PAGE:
For those of you who haven’t tried BBC BASIC on your TI calculator you really need to:
There are only a few programs for it, but I think it has a lot of potential.
I have made a few programs using BBC BASIC, but I mostly want to pursue SIRC, if you read this you will understand that your calculator can be used as a remote control.
Sony Serial Infrared Remote Control System (SIRCS.DEV)
By attaching a suitable adapter to the calculator’s data port you can send and receive commands to and from SIRCS-compatible devices.
Most of the hard work is done in software so the adapter is very easy to build. No responsibility is accepted for any damage to your calculator as a result of using an adapter built from the above diagram.
Receiving command codes from a remote control is straightforwards. Each command code is 7 bits and can be read using BGET#:
Program execution will pause at BGET# until a command has been received.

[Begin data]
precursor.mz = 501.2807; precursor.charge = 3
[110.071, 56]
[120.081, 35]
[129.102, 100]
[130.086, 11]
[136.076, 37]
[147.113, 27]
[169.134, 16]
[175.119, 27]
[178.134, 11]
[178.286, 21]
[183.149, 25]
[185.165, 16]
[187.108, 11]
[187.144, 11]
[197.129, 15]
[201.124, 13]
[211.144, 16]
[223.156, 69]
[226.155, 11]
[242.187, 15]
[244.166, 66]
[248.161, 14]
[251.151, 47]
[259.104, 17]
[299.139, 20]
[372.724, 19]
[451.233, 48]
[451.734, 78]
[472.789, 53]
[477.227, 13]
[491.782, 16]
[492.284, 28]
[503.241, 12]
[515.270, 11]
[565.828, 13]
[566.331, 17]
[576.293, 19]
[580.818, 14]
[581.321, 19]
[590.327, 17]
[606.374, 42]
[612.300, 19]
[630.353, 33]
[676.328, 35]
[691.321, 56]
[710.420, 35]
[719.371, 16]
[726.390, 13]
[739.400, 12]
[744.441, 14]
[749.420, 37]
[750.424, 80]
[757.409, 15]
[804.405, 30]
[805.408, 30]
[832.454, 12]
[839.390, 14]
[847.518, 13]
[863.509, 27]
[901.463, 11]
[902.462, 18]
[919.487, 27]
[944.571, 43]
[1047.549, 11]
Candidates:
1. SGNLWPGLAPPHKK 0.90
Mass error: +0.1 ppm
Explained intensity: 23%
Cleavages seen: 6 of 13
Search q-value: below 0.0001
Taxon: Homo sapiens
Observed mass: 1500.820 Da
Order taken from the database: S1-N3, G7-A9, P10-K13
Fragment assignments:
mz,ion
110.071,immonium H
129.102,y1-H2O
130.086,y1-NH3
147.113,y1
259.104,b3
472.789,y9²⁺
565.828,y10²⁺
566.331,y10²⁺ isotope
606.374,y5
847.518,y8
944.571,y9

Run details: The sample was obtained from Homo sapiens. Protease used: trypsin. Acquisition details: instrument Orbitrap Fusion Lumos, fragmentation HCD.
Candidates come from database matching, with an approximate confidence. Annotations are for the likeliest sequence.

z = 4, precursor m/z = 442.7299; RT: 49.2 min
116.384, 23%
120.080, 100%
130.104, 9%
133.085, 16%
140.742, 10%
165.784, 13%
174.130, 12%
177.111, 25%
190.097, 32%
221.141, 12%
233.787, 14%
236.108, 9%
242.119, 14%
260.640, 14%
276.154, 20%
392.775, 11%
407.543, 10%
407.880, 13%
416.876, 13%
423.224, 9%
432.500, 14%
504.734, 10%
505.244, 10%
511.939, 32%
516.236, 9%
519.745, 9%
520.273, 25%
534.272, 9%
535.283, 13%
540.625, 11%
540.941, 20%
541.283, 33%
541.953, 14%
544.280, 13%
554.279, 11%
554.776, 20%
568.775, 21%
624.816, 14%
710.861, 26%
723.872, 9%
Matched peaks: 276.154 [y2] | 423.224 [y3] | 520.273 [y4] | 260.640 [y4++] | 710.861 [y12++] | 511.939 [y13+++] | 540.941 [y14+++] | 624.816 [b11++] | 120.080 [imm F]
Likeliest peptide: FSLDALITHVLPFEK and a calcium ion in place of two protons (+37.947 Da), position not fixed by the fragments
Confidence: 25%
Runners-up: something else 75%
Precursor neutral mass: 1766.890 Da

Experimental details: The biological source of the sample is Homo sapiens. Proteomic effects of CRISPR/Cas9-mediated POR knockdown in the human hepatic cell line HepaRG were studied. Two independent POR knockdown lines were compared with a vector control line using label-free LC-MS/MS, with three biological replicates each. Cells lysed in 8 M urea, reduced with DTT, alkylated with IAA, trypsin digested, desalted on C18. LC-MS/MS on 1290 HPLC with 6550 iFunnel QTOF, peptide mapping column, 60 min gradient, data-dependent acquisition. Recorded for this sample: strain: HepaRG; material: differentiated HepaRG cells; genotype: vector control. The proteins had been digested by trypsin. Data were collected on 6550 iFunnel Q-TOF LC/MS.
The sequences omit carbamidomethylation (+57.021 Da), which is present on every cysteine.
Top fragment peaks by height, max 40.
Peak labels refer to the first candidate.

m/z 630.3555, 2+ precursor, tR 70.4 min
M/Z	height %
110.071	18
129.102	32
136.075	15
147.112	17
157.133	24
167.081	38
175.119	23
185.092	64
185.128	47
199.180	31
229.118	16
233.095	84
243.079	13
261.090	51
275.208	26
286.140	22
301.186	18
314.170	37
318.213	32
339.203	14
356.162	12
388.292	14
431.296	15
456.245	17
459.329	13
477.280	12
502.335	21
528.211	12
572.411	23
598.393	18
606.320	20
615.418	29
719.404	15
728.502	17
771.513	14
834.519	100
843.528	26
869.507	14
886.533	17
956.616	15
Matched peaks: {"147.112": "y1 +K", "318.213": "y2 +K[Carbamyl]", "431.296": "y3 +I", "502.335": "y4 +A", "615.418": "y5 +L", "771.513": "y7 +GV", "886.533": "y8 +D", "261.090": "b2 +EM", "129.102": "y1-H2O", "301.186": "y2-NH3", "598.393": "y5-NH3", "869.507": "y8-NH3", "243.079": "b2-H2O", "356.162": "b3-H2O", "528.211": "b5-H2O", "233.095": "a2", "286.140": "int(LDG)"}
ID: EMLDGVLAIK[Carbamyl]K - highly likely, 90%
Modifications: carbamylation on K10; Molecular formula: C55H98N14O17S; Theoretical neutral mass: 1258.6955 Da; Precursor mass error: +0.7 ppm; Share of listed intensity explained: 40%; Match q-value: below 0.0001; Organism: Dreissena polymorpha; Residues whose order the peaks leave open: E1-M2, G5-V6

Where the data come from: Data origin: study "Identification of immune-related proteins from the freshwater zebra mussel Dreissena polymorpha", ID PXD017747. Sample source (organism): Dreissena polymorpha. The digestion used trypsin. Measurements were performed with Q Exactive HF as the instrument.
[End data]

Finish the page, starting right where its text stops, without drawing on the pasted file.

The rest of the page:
A SIRCS remote control will transmit a device code along with the command code to tie the remote control to the device it is meant to be controlling. You can get or set the device code via PTR#.
The SIRCS protocol exists in 12-, 15- and 20-bit variations. Most common devices use the 12-bit variant. The PlayStation 2 console, however, uses the 20-bit variation. You can get or set the number of bits using EXT#.
The following program will wait for a command to be received from a remote control then display information on the screen about the data received.
sircs%=OPENIN"SIRCS.DEV" REPEAT C%=BGET#sircs% CLS PRINT "Command",~C% PRINT "Device ",~PTR#sircs% PRINT "Size ",EXT#sircs% UNTIL FALSE
To send a “cross” command (&5E) to a PlayStation 2 console (a 20-bit device with the code &1B5A) you could do the following:
sircs%=OPENOUT"SIRCS.DEV" EXT#sircs%=20 : REM Sending 20-bit commands. PTR#sircs%=&1B5A : REM PS/2 console has a device code of &1BFA BPUT#sircs%,&5E : REM &5E is the command code for "X".
Each command is transmitted six times in rapid succession for reliability.
See the SIRCS Command and Device Codes appendix for more information.
Now, I know most of you won’t understand all this code, I don’t understand some of it either. I am going to write a seperate post about SIRC, and try to decipher some of it!
I hope some of you try BBC BASIC it’s pretty cool.
If you want help with BBC BASIC you can email me at: firstname.lastname@example.org